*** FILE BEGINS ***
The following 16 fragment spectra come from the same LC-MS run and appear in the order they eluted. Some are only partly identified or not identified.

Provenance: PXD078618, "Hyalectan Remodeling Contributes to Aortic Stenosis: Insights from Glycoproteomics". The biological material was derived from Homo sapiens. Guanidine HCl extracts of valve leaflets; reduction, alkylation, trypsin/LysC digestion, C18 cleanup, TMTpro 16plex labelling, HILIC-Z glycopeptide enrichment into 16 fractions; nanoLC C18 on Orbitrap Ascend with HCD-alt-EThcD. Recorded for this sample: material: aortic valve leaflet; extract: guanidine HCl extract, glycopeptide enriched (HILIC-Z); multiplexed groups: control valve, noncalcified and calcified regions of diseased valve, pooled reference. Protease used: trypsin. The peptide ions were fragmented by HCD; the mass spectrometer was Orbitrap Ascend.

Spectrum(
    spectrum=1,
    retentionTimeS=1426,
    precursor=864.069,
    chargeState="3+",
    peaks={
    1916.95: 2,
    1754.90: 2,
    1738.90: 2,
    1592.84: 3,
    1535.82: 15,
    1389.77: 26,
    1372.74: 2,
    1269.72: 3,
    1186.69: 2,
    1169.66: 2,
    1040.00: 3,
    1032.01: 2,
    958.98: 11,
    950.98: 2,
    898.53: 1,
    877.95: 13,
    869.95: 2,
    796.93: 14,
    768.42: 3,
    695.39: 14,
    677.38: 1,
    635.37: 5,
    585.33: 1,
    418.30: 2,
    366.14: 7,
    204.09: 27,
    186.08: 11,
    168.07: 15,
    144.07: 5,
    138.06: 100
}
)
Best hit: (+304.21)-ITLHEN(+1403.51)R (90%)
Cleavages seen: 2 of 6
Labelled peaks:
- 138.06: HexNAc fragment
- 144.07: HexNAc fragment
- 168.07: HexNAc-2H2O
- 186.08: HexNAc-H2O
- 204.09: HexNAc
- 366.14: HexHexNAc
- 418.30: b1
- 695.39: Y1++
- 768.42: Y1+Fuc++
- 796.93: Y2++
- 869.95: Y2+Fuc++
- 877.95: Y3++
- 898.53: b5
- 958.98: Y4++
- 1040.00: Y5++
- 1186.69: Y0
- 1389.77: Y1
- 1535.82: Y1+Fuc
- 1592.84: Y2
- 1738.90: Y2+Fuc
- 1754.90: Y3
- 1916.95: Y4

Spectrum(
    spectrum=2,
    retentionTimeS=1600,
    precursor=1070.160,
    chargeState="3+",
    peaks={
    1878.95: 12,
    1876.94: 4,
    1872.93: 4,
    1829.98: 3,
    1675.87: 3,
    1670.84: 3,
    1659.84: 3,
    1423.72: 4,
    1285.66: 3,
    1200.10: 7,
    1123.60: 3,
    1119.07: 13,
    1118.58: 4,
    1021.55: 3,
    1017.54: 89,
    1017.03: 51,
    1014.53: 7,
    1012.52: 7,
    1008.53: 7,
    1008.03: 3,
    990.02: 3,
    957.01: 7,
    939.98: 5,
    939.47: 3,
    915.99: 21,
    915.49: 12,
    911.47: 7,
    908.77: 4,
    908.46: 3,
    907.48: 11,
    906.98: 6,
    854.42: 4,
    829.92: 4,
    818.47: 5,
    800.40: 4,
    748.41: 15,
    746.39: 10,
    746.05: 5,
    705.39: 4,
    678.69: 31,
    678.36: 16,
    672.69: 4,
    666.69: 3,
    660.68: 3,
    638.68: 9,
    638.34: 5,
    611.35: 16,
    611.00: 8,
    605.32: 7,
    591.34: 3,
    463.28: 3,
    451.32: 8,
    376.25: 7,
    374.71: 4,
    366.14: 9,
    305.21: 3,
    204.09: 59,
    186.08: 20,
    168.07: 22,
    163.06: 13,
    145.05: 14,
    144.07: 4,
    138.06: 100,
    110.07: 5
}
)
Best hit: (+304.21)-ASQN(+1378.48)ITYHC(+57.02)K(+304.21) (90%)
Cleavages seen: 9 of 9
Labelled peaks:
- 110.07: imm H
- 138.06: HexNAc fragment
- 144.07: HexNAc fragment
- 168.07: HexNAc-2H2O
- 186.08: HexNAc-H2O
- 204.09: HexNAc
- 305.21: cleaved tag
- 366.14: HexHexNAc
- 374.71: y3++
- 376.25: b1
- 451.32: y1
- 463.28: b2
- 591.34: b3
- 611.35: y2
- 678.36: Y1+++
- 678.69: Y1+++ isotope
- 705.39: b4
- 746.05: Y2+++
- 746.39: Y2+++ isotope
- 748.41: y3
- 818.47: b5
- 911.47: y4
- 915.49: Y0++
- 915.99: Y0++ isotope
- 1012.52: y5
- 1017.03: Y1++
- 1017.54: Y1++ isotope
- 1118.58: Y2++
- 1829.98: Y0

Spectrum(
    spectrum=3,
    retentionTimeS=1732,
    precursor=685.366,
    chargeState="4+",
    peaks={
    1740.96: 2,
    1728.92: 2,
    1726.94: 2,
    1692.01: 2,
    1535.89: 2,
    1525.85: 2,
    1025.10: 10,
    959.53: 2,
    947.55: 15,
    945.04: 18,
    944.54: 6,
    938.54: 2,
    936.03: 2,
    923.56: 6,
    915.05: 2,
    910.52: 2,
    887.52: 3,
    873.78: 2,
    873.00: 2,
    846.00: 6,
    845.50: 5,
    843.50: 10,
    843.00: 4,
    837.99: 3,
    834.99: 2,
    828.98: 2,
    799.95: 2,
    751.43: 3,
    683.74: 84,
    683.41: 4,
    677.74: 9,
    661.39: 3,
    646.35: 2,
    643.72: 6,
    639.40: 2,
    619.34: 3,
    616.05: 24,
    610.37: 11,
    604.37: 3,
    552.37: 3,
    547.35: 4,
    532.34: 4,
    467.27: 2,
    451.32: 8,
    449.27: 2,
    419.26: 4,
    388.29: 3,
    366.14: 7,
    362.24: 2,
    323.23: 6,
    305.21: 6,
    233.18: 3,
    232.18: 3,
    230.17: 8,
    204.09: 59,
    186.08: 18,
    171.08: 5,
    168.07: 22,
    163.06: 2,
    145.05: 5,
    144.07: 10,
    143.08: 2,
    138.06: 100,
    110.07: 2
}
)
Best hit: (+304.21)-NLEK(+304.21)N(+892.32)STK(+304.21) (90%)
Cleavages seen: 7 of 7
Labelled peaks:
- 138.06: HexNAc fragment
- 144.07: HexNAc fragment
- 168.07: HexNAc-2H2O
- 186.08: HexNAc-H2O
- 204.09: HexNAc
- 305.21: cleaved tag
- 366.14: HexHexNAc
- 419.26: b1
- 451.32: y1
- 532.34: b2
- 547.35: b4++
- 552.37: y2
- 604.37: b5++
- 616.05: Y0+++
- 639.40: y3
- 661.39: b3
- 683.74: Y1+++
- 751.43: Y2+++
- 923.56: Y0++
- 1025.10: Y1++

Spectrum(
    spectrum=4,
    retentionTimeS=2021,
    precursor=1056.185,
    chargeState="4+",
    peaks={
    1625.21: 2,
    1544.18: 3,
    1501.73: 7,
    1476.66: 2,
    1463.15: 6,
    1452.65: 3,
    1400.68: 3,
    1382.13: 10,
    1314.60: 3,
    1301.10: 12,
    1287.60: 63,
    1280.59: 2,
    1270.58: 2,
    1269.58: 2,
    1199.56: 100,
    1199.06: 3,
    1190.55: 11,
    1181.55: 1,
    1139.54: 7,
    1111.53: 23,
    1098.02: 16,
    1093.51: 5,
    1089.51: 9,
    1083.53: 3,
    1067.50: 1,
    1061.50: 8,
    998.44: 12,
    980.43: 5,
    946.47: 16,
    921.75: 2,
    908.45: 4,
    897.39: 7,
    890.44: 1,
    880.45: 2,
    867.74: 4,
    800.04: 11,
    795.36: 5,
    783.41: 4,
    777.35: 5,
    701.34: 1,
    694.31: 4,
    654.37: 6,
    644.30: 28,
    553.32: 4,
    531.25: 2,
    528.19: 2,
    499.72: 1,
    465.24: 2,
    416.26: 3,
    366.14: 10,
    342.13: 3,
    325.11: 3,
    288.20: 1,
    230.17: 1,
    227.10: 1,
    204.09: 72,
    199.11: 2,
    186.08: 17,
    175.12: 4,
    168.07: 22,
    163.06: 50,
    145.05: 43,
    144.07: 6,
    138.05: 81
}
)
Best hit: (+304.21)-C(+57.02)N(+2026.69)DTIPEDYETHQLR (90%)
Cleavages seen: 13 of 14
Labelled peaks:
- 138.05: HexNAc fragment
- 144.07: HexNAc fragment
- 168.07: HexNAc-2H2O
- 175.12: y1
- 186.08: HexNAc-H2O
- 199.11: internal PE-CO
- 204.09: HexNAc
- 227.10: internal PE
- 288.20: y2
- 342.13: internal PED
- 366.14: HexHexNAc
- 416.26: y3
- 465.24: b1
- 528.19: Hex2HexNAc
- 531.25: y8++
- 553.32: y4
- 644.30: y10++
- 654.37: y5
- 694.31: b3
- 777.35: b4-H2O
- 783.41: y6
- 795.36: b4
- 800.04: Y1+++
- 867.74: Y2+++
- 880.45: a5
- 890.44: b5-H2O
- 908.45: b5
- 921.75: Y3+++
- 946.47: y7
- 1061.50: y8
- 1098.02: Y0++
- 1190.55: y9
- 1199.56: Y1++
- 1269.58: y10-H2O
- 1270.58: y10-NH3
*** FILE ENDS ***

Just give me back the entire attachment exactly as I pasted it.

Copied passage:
The following 16 fragment spectra come from the same LC-MS run and appear in the order they eluted. Some are only partly identified or not identified.

Provenance: PXD078618, "Hyalectan Remodeling Contributes to Aortic Stenosis: Insights from Glycoproteomics". The biological material was derived from Homo sapiens. Guanidine HCl extracts of valve leaflets; reduction, alkylation, trypsin/LysC digestion, C18 cleanup, TMTpro 16plex labelling, HILIC-Z glycopeptide enrichment into 16 fractions; nanoLC C18 on Orbitrap Ascend with HCD-alt-EThcD. Recorded for this sample: material: aortic valve leaflet; extract: guanidine HCl extract, glycopeptide enriched (HILIC-Z); multiplexed groups: control valve, noncalcified and calcified regions of diseased valve, pooled reference. Protease used: trypsin. The peptide ions were fragmented by HCD; the mass spectrometer was Orbitrap Ascend.

Spectrum(
    spectrum=1,
    retentionTimeS=1426,
    precursor=864.069,
    chargeState="3+",
    peaks={
    1916.95: 2,
    1754.90: 2,
    1738.90: 2,
    1592.84: 3,
    1535.82: 15,
    1389.77: 26,
    1372.74: 2,
    1269.72: 3,
    1186.69: 2,
    1169.66: 2,
    1040.00: 3,
    1032.01: 2,
    958.98: 11,
    950.98: 2,
    898.53: 1,
    877.95: 13,
    869.95: 2,
    796.93: 14,
    768.42: 3,
    695.39: 14,
    677.38: 1,
    635.37: 5,
    585.33: 1,
    418.30: 2,
    366.14: 7,
    204.09: 27,
    186.08: 11,
    168.07: 15,
    144.07: 5,
    138.06: 100
}
)
Best hit: (+304.21)-ITLHEN(+1403.51)R (90%)
Cleavages seen: 2 of 6
Labelled peaks:
- 138.06: HexNAc fragment
- 144.07: HexNAc fragment
- 168.07: HexNAc-2H2O
- 186.08: HexNAc-H2O
- 204.09: HexNAc
- 366.14: HexHexNAc
- 418.30: b1
- 695.39: Y1++
- 768.42: Y1+Fuc++
- 796.93: Y2++
- 869.95: Y2+Fuc++
- 877.95: Y3++
- 898.53: b5
- 958.98: Y4++
- 1040.00: Y5++
- 1186.69: Y0
- 1389.77: Y1
- 1535.82: Y1+Fuc
- 1592.84: Y2
- 1738.90: Y2+Fuc
- 1754.90: Y3
- 1916.95: Y4

Spectrum(
    spectrum=2,
    retentionTimeS=1600,
    precursor=1070.160,
    chargeState="3+",
    peaks={
    1878.95: 12,
    1876.94: 4,
    1872.93: 4,
    1829.98: 3,
    1675.87: 3,
    1670.84: 3,
    1659.84: 3,
    1423.72: 4,
    1285.66: 3,
    1200.10: 7,
    1123.60: 3,
    1119.07: 13,
    1118.58: 4,
    1021.55: 3,
    1017.54: 89,
    1017.03: 51,
    1014.53: 7,
    1012.52: 7,
    1008.53: 7,
    1008.03: 3,
    990.02: 3,
    957.01: 7,
    939.98: 5,
    939.47: 3,
    915.99: 21,
    915.49: 12,
    911.47: 7,
    908.77: 4,
    908.46: 3,
    907.48: 11,
    906.98: 6,
    854.42: 4,
    829.92: 4,
    818.47: 5,
    800.40: 4,
    748.41: 15,
    746.39: 10,
    746.05: 5,
    705.39: 4,
    678.69: 31,
    678.36: 16,
    672.69: 4,
    666.69: 3,
    660.68: 3,
    638.68: 9,
    638.34: 5,
    611.35: 16,
    611.00: 8,
    605.32: 7,
    591.34: 3,
    463.28: 3,
    451.32: 8,
    376.25: 7,
    374.71: 4,
    366.14: 9,
    305.21: 3,
    204.09: 59,
    186.08: 20,
    168.07: 22,
    163.06: 13,
    145.05: 14,
    144.07: 4,
    138.06: 100,
    110.07: 5
}
)
Best hit: (+304.21)-ASQN(+1378.48)ITYHC(+57.02)K(+304.21) (90%)
Cleavages seen: 9 of 9
Labelled peaks:
- 110.07: imm H
- 138.06: HexNAc fragment
- 144.07: HexNAc fragment
- 168.07: HexNAc-2H2O
- 186.08: HexNAc-H2O
- 204.09: HexNAc
- 305.21: cleaved tag
- 366.14: HexHexNAc
- 374.71: y3++
- 376.25: b1
- 451.32: y1
- 463.28: b2
- 591.34: b3
- 611.35: y2
- 678.36: Y1+++
- 678.69: Y1+++ isotope
- 705.39: b4
- 746.05: Y2+++
- 746.39: Y2+++ isotope
- 748.41: y3
- 818.47: b5
- 911.47: y4
- 915.49: Y0++
- 915.99: Y0++ isotope
- 1012.52: y5
- 1017.03: Y1++
- 1017.54: Y1++ isotope
- 1118.58: Y2++
- 1829.98: Y0

Spectrum(
    spectrum=3,
    retentionTimeS=1732,
    precursor=685.366,
    chargeState="4+",
    peaks={
    1740.96: 2,
    1728.92: 2,
    1726.94: 2,
    1692.01: 2,
    1535.89: 2,
    1525.85: 2,
    1025.10: 10,
    959.53: 2,
    947.55: 15,
    945.04: 18,
    944.54: 6,
    938.54: 2,
    936.03: 2,
    923.56: 6,
    915.05: 2,
    910.52: 2,
    887.52: 3,
    873.78: 2,
    873.00: 2,
    846.00: 6,
    845.50: 5,
    843.50: 10,
    843.00: 4,
    837.99: 3,
    834.99: 2,
    828.98: 2,
    799.95: 2,
    751.43: 3,
    683.74: 84,
    683.41: 4,
    677.74: 9,
    661.39: 3,
    646.35: 2,
    643.72: 6,
    639.40: 2,
    619.34: 3,
    616.05: 24,
    610.37: 11,
    604.37: 3,
    552.37: 3,
    547.35: 4,
    532.34: 4,
    467.27: 2,
    451.32: 8,
    449.27: 2,
    419.26: 4,
    388.29: 3,
    366.14: 7,
    362.24: 2,
    323.23: 6,
    305.21: 6,
    233.18: 3,
    232.18: 3,
    230.17: 8,
    204.09: 59,
    186.08: 18,
    171.08: 5,
    168.07: 22,
    163.06: 2,
    145.05: 5,
    144.07: 10,
    143.08: 2,
    138.06: 100,
    110.07: 2
}
)
Best hit: (+304.21)-NLEK(+304.21)N(+892.32)STK(+304.21) (90%)
Cleavages seen: 7 of 7
Labelled peaks:
- 138.06: HexNAc fragment
- 144.07: HexNAc fragment
- 168.07: HexNAc-2H2O
- 186.08: HexNAc-H2O
- 204.09: HexNAc
- 305.21: cleaved tag
- 366.14: HexHexNAc
- 419.26: b1
- 451.32: y1
- 532.34: b2
- 547.35: b4++
- 552.37: y2
- 604.37: b5++
- 616.05: Y0+++
- 639.40: y3
- 661.39: b3
- 683.74: Y1+++
- 751.43: Y2+++
- 923.56: Y0++
- 1025.10: Y1++

Spectrum(
    spectrum=4,
    retentionTimeS=2021,
    precursor=1056.185,
    chargeState="4+",
    peaks={
    1625.21: 2,
    1544.18: 3,
    1501.73: 7,
    1476.66: 2,
    1463.15: 6,
    1452.65: 3,
    1400.68: 3,
    1382.13: 10,
    1314.60: 3,
    1301.10: 12,
    1287.60: 63,
    1280.59: 2,
    1270.58: 2,
    1269.58: 2,
    1199.56: 100,
    1199.06: 3,
    1190.55: 11,
    1181.55: 1,
    1139.54: 7,
    1111.53: 23,
    1098.02: 16,
    1093.51: 5,
    1089.51: 9,
    1083.53: 3,
    1067.50: 1,
    1061.50: 8,
    998.44: 12,
    980.43: 5,
    946.47: 16,
    921.75: 2,
    908.45: 4,
    897.39: 7,
    890.44: 1,
    880.45: 2,
    867.74: 4,
    800.04: 11,
    795.36: 5,
    783.41: 4,
    777.35: 5,
    701.34: 1,
    694.31: 4,
    654.37: 6,
    644.30: 28,
    553.32: 4,
    531.25: 2,
    528.19: 2,
    499.72: 1,
    465.24: 2,
    416.26: 3,
    366.14: 10,
    342.13: 3,
    325.11: 3,
    288.20: 1,
    230.17: 1,
    227.10: 1,
    204.09: 72,
    199.11: 2,
    186.08: 17,
    175.12: 4,
    168.07: 22,
    163.06: 50,
    145.05: 43,
    144.07: 6,
    138.05: 81
}
)
Best hit: (+304.21)-C(+57.02)N(+2026.69)DTIPEDYETHQLR (90%)
Cleavages seen: 13 of 14
Labelled peaks:
- 138.05: HexNAc fragment
- 144.07: HexNAc fragment
- 168.07: HexNAc-2H2O
- 175.12: y1
- 186.08: HexNAc-H2O
- 199.11: internal PE-CO
- 204.09: HexNAc
- 227.10: internal PE
- 288.20: y2
- 342.13: internal PED
- 366.14: HexHexNAc
- 416.26: y3
- 465.24: b1
- 528.19: Hex2HexNAc
- 531.25: y8++
- 553.32: y4
- 644.30: y10++
- 654.37: y5
- 694.31: b3
- 777.35: b4-H2O
- 783.41: y6
- 795.36: b4
- 800.04: Y1+++
- 867.74: Y2+++
- 880.45: a5
- 890.44: b5-H2O
- 908.45: b5
- 921.75: Y3+++
- 946.47: y7
- 1061.50: y8
- 1098.02: Y0++
- 1190.55: y9
- 1199.56: Y1++
- 1269.58: y10-H2O
- 1270.58: y10-NH3